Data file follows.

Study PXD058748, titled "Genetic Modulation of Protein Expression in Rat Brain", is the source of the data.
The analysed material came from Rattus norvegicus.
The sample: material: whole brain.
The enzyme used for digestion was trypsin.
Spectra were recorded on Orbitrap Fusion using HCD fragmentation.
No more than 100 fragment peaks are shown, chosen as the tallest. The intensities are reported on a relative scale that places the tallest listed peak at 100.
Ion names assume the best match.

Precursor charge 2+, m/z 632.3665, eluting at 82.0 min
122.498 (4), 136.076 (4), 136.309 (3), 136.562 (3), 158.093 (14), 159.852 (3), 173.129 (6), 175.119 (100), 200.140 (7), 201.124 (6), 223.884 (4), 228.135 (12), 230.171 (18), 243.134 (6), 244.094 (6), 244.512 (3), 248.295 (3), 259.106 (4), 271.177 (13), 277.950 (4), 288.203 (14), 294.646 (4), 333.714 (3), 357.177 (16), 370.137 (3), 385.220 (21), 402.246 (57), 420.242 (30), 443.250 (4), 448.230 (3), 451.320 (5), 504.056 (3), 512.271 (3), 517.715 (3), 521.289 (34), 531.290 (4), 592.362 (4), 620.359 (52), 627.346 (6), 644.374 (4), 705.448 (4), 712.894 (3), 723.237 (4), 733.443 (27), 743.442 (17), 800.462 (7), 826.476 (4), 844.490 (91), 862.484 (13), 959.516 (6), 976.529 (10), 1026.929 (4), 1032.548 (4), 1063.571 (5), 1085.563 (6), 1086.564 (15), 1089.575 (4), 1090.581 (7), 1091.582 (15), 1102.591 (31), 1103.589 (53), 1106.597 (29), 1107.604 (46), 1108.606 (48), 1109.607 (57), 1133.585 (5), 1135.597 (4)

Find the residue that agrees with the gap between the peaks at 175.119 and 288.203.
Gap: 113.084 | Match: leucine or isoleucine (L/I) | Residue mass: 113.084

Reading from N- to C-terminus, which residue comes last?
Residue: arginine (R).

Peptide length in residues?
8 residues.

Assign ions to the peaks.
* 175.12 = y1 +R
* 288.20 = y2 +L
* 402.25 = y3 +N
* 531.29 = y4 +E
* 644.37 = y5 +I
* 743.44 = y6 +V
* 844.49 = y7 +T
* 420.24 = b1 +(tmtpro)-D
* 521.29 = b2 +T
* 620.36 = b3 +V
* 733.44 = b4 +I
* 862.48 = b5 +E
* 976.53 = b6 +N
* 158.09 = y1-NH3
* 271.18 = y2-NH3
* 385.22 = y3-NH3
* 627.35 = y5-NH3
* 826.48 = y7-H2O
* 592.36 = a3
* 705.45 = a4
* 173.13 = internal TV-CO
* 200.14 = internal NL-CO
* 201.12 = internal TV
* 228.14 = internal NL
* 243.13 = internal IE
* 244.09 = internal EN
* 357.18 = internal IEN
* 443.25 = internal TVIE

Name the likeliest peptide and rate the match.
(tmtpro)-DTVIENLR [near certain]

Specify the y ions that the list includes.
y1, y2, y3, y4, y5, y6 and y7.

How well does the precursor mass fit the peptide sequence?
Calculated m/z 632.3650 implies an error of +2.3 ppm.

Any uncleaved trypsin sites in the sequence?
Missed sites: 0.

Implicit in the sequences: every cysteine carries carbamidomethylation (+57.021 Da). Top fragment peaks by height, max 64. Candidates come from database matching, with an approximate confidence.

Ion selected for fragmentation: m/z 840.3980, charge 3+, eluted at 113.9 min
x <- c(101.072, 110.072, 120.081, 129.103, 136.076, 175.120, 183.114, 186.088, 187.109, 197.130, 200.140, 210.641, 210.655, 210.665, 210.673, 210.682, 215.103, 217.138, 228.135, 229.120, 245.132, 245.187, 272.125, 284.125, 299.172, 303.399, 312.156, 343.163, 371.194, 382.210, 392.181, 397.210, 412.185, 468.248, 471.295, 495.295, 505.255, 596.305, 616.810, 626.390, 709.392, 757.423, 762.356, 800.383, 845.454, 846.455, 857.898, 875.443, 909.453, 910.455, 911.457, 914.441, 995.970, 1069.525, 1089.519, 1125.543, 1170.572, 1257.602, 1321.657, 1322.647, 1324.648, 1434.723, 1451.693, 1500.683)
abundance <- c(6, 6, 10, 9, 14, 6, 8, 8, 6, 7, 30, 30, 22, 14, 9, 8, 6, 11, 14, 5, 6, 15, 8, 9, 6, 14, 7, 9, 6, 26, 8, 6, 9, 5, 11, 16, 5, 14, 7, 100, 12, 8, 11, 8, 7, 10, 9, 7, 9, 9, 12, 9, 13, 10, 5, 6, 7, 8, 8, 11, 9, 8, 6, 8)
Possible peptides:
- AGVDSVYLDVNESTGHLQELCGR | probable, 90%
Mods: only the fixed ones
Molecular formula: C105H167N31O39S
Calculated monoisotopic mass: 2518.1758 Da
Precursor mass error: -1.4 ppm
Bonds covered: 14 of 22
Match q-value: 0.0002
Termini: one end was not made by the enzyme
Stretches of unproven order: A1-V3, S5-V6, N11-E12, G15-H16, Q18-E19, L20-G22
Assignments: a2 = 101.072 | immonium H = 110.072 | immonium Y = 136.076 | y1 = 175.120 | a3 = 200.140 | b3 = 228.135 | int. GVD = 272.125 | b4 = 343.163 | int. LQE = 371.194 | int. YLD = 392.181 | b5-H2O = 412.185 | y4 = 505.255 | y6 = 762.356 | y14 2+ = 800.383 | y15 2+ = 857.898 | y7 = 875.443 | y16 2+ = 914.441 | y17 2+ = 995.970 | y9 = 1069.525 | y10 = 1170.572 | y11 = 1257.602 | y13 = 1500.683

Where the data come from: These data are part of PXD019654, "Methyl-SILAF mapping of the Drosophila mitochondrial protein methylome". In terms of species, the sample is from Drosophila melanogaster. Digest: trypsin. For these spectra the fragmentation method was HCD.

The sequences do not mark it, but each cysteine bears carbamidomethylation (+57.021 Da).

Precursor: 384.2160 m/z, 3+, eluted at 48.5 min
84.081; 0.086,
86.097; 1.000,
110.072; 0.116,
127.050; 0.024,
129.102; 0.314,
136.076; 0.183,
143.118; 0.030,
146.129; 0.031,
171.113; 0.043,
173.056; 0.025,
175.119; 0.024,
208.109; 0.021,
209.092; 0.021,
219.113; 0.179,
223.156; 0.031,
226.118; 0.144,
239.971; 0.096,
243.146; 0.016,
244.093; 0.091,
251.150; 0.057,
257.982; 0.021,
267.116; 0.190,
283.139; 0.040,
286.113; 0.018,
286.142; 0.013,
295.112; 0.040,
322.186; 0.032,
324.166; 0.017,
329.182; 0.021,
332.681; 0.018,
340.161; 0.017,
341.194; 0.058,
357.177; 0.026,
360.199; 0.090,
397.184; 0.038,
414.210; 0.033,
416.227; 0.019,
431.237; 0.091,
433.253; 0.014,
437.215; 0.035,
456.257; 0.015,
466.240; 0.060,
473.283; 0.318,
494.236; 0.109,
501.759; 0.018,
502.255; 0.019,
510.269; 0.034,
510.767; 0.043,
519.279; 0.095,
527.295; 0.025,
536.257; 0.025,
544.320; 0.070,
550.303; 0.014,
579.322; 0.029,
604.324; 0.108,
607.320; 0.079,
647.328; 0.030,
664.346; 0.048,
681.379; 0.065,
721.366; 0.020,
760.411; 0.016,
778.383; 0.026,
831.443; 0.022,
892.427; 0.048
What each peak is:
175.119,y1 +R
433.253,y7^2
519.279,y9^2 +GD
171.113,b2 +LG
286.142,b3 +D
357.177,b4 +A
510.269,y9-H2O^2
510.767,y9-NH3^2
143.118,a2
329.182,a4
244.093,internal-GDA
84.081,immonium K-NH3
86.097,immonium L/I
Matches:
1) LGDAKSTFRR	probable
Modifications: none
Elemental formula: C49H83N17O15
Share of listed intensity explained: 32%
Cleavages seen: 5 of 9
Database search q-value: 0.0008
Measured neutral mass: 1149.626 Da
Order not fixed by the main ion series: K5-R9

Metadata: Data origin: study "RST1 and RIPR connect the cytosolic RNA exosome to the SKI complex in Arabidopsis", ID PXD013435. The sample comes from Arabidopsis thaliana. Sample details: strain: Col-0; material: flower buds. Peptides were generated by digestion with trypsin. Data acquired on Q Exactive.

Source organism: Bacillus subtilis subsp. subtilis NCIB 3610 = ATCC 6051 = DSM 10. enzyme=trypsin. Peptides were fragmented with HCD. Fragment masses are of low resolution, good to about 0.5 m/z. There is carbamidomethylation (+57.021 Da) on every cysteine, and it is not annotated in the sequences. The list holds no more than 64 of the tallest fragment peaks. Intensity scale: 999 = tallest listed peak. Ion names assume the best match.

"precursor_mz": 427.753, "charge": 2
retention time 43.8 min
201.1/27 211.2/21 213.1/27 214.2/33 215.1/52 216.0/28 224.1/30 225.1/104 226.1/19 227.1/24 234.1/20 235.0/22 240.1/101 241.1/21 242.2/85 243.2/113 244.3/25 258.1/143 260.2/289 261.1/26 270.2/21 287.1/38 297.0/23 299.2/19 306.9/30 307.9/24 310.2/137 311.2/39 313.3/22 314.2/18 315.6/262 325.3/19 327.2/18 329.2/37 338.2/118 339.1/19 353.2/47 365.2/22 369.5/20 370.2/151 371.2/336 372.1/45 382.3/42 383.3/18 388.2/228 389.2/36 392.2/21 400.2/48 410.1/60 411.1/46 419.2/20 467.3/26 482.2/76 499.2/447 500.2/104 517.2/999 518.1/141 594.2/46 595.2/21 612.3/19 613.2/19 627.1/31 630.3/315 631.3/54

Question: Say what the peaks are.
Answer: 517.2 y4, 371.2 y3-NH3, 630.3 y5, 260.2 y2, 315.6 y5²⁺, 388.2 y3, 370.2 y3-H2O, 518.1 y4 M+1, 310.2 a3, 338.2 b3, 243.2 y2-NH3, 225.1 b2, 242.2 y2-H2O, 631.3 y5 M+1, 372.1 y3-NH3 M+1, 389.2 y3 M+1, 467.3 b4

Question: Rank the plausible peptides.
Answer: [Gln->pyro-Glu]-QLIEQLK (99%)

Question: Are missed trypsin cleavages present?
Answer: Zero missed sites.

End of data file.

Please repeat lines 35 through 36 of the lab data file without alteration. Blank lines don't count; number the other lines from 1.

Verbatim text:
* 592.36 = a3
* 705.45 = a4